MAURICE UTRILLO (1883-1955)
Maurice Utrillo (born on the 26th of December 1883, Paris, France - died on the 5th of November in Dax, France) was French painter associated with l’Ecole de Paris, and who is mainly known for his depictions of Montmartre. While his art looks naive at first, it shows a keen understanding of linear rhythms and refined graduations of tones.
Son of Suzanne Valadon, Maurice owes his name to the Spanish painter and writer Miguel Utrillo who recognised him as his child after a while but never stayed in touch. Utrillo was tumultuous and subject to crises of anger, which he dissipated by drinking alcohol. This addiction owed him to be hospitalised seven times throughout and was of great worry to his mum who convinced Utrillo to start painting in an effort to stop drinking.
The artist’s most prolific period, known as Période Blanche (“White period”), lasted from 1909 to 1915. What differentiates these paintings is the use of glue and white chalk to represent the materiality of Montmartre’s houses and their white walls – also mixing colours with this melange. As soon as 1910, art critics such as Elie Faure and Octave Mirbeau showed interest for the works of Utrillo. Francis Jourdain asked Utrillo to participate at the Salon d’Automne, and in 1913 the artist got his first solo show at the gallery Eugène Blot.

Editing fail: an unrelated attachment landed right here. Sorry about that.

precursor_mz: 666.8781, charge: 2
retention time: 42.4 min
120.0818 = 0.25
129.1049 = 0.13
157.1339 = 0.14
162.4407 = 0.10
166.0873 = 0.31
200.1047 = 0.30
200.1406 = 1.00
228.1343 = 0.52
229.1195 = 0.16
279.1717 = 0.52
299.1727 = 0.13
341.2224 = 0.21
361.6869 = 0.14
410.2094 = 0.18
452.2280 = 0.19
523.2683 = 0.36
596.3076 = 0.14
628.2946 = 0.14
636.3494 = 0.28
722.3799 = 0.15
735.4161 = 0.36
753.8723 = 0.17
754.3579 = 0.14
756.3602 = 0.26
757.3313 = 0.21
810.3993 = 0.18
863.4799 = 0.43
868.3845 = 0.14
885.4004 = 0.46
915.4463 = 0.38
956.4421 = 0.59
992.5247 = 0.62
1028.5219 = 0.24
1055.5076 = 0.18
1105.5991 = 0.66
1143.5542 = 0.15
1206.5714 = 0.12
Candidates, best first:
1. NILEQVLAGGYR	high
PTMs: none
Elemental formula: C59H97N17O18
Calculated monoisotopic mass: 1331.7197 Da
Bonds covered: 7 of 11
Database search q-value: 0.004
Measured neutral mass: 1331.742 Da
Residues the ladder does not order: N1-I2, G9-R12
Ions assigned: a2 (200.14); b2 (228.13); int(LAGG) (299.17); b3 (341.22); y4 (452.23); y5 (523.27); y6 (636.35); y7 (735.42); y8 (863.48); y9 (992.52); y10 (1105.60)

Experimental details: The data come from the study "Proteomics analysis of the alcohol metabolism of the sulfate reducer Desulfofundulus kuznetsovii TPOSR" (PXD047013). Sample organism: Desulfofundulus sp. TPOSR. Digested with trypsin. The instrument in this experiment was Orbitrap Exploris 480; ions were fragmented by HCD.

In 1923, Utrillo moved to the Château de Saint-Bernard as his mother attempts to pull him away from Montmartre and its temptations – alcohol mainly. Many exhibitions followed, and Utrillo was commissioned to create decors for Serge Diaghilev in 1925 and the Opéra Comique in 1948.
Utrillo married in 1925 to Lucie Valore, the widow of one of his collectors, Robert Pauwels. The couple moved to the Parisian suburb of Vésinet where Utrillo stopped drinking, focusing on religion instead – a pious end of life which came with more and more muteness.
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